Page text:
p. m., when my guns and limbers, and the guns and limbers of the First Iowa Battery, were ordered forward to take a position in the margin of an open field, with a view to silencing a rebel battery that was shelling the Seventeenth Army Corps from the opposite ridge.
In company with the chief of artillery. I rode forward and examined the position designated, and joined with him in protesting against the battery occupying the position without defenses, as it was exposed to a front fire from artillery and a flank fire from musketry. Major Maurice, chief of artillery, Fifteenth Army Corps, after examining the position, pronounced it untenable, and ordered the batteries removed. This order was countermanded by his superior officer, and the batteries were put in position. I did not open, however, and while awaiting orders, a rebel battery opened a flank fire upon us from a point that the timber prevented us from seeing, and I could not reply, as an exposure of my position would have resulted in great loss to myself of men and horses, with no certainty of effecting any damage to the enemy. My loss was, fortunately, but 1 man killed. During the night of the 20th a work was erected for the protection of the battery, and on the morning of the 21st I occupied it. Soon after sunrise I opened on the enemy with good effect, but elicited no reply. Toward noon a large working party was discovered erecting and strengthening rifle-pits in front of the position occupied by the Seventeenth Army Corps, and nearly on the flank of my battery. I moved three pieces from my works into the open field, where I could obtain nearly a flank fire, and opened on them, compelling them for a time to suspend operations. An attempt was made to return our fire, but only two shots were delivered from their artillery before they discovered that the place was too warm, and the remainder of the section, making the attempt, hastily retired, leaving, however, a portion of one carriage and some horses on the field. My guns were served with efficiency and zeal, all of my men behaving well. My loss was 1 sergeant killed and 1 corporal wounded.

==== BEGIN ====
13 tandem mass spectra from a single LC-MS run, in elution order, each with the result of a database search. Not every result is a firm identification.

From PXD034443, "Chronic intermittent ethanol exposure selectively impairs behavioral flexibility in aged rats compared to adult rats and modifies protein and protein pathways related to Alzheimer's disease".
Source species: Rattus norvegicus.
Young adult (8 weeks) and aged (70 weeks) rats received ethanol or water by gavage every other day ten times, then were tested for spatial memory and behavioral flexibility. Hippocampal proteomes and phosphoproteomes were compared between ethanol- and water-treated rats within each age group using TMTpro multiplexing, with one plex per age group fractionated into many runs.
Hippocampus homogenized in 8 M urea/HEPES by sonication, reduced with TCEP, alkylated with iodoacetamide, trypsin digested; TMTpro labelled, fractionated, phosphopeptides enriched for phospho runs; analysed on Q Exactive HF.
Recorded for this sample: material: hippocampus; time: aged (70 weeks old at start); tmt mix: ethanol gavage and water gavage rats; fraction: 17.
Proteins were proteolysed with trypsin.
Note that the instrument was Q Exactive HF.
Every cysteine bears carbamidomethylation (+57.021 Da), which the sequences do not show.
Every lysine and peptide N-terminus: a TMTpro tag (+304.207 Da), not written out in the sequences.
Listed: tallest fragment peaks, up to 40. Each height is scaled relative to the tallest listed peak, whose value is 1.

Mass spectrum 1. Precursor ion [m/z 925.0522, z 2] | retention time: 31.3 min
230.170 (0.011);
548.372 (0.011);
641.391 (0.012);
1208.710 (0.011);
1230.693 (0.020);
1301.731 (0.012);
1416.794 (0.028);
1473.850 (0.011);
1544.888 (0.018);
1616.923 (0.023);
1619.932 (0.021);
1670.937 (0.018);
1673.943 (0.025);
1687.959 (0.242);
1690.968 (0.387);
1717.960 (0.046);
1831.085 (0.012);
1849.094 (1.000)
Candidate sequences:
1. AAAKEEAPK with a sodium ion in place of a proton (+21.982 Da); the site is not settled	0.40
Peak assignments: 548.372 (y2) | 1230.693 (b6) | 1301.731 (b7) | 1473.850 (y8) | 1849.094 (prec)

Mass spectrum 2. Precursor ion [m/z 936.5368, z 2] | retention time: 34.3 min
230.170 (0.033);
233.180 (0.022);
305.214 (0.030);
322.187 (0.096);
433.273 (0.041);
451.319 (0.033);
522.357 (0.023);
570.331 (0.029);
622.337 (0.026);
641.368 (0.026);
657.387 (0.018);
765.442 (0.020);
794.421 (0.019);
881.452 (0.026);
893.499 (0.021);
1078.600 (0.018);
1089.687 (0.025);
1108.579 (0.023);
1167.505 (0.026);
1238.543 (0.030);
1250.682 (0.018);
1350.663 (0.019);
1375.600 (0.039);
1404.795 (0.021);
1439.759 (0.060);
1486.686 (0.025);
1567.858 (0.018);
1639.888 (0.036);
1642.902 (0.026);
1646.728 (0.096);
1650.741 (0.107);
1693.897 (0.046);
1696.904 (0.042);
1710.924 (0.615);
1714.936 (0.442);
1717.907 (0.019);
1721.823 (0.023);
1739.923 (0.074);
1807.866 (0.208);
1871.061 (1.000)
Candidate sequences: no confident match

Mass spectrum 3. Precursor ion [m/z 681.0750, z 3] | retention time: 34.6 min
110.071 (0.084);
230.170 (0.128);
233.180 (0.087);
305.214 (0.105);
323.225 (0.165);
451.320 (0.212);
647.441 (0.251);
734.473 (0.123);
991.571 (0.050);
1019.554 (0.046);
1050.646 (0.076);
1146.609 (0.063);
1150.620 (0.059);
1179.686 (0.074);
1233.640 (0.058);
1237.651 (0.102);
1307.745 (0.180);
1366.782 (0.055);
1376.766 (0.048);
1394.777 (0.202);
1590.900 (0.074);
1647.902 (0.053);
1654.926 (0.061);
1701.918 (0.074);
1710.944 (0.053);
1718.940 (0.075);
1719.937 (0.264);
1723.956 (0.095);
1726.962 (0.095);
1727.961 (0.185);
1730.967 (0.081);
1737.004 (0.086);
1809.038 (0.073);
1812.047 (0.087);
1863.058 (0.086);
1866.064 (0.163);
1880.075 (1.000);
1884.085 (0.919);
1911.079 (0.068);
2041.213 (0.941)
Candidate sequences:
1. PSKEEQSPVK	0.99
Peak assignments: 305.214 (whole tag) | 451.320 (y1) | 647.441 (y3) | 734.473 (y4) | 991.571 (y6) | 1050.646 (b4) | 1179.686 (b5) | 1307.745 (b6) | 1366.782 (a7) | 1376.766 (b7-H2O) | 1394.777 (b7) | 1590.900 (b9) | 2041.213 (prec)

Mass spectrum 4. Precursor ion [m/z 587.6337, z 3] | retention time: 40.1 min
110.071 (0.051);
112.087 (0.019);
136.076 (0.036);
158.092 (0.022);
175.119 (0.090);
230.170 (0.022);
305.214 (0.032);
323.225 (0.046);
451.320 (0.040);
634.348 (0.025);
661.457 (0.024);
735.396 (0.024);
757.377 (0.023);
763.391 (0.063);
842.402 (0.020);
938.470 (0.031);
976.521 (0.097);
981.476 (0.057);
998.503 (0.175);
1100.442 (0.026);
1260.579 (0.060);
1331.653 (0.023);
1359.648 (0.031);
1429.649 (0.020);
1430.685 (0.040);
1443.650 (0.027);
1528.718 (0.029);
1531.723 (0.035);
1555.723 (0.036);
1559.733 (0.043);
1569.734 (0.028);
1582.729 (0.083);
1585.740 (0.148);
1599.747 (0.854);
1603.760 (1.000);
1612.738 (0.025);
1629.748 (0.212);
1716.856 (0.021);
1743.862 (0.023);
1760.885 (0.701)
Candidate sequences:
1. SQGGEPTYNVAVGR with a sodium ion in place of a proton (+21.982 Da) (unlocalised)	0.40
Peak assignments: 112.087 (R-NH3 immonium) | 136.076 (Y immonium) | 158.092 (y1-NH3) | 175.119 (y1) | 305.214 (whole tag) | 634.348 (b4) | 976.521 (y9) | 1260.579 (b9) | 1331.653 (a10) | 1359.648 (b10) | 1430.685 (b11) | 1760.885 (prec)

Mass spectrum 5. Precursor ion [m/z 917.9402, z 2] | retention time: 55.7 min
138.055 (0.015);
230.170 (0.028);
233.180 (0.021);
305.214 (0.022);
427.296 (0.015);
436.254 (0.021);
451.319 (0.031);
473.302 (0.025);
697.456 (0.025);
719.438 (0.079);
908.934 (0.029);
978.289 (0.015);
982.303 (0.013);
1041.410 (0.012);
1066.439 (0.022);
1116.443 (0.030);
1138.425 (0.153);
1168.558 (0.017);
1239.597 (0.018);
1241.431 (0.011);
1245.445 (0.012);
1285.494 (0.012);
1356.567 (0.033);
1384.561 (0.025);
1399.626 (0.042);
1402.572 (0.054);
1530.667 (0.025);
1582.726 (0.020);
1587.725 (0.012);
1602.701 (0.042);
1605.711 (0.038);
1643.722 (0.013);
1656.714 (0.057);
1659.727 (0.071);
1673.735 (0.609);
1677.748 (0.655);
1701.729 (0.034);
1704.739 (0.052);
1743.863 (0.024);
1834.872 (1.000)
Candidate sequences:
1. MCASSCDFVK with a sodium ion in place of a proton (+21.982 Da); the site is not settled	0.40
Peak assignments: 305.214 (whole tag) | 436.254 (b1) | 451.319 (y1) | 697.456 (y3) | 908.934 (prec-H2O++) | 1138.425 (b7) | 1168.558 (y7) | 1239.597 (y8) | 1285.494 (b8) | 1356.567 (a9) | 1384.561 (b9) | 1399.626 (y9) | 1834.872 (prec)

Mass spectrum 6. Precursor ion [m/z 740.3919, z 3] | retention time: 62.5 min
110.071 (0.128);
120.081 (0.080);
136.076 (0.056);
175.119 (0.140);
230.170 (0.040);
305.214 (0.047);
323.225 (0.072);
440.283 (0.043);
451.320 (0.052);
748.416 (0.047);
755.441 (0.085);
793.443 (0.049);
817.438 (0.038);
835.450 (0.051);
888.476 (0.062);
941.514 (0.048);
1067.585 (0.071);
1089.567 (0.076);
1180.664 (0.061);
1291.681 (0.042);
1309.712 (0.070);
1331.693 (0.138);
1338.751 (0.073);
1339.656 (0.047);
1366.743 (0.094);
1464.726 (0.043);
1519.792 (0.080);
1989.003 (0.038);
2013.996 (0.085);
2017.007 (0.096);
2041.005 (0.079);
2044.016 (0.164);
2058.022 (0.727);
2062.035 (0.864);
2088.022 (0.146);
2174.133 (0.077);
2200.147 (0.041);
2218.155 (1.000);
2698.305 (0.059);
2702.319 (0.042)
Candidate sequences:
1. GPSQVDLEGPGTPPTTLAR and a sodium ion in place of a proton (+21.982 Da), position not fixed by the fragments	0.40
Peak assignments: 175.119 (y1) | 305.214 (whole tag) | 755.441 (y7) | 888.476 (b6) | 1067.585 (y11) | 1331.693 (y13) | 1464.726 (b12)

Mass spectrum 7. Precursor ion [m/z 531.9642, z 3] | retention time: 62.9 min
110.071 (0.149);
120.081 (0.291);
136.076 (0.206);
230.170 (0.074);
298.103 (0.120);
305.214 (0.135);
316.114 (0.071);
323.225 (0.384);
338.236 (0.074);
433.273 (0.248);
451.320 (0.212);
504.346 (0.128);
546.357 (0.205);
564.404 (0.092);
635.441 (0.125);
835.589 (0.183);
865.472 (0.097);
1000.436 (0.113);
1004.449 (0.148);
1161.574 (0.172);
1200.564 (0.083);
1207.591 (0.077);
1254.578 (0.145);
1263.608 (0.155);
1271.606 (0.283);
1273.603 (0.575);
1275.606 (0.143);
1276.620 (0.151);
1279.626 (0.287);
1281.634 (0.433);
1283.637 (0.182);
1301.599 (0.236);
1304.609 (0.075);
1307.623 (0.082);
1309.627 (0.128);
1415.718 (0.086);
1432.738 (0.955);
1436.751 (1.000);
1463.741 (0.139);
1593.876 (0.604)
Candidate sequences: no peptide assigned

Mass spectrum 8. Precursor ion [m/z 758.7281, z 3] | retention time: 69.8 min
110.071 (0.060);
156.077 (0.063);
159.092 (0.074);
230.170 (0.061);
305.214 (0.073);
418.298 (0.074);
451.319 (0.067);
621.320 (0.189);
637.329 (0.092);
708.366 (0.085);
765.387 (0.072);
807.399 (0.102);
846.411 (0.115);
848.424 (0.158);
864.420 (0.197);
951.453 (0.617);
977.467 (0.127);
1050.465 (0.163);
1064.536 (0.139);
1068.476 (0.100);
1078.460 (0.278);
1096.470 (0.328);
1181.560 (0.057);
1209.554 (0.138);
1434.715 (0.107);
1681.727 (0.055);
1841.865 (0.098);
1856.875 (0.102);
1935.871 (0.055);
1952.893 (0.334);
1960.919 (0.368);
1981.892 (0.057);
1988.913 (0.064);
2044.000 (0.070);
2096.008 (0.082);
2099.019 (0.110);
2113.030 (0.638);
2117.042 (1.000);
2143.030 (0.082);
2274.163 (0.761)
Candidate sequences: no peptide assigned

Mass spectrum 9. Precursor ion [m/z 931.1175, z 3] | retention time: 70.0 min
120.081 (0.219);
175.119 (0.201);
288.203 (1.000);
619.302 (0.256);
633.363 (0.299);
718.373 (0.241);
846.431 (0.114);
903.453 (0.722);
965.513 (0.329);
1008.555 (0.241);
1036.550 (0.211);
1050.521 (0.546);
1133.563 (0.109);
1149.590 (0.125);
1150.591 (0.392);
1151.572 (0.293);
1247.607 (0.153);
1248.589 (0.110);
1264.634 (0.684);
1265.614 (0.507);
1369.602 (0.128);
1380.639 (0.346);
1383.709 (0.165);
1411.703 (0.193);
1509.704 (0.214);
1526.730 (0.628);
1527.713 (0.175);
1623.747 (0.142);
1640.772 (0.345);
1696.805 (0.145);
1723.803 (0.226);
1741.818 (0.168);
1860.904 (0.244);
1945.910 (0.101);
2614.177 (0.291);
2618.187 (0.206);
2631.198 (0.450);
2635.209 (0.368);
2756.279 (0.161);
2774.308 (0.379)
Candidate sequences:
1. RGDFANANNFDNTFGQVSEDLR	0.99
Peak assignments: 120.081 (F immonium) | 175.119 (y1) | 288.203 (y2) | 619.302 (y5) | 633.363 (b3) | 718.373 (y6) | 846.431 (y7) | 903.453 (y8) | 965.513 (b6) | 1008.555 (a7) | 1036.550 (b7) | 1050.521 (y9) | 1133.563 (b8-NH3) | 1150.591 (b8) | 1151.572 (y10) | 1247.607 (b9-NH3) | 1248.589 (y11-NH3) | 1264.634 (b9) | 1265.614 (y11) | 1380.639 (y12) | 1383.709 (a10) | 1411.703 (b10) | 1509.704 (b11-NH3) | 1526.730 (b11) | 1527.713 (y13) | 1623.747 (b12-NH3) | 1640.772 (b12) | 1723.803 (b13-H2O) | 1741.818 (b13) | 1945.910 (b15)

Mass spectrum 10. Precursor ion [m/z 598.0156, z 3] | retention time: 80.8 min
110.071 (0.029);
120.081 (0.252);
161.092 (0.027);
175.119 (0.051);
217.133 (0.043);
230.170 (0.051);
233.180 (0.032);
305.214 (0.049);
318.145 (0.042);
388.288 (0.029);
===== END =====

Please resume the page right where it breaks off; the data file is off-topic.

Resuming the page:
On the morning of the 22nd the skirmish line was advanced and occupied the enemy's works with very little resistance. The main line was then moved forward to the line previously occupied by the enemy, and my battery was placed in position without works, no danger of a assault being apprehended. Soon after, however, the general commanding the division, ordered works erected, and a slight parapet was built without embrasures. The work was considered needless by all who expressed themselves in my hearing with the exception of General Harrow, commanding the division. Our skirmish line was a long distance in advance and it was supposed that the main line would be advanced immediately. About 10 or 11 a. m., however, we were surprised by a report that the enemy had turned the left flank of our line, and that the Sixteenth and Seventeenth Corps were falling back in disorder. A few moments proved that the report was too true, for we discovered the Seventeenth Corps falling back an open fled to our left and reforming behind a slight breast-works perpendicular to the line occupied by us.
My caissons were parked in a deep ravine in the rear of my guns, but as they were exposed to a raking fire from the flanking force if they opened with artillery, the chief of artillery of the division, believing no attack need be apprehended on our front, ordered them moved into a road running parallel with, and about 100 yards in the rear of, our main line, affording an exit into the main road in the rear of the Second Division, Fifteenth Army Corps. I ordered them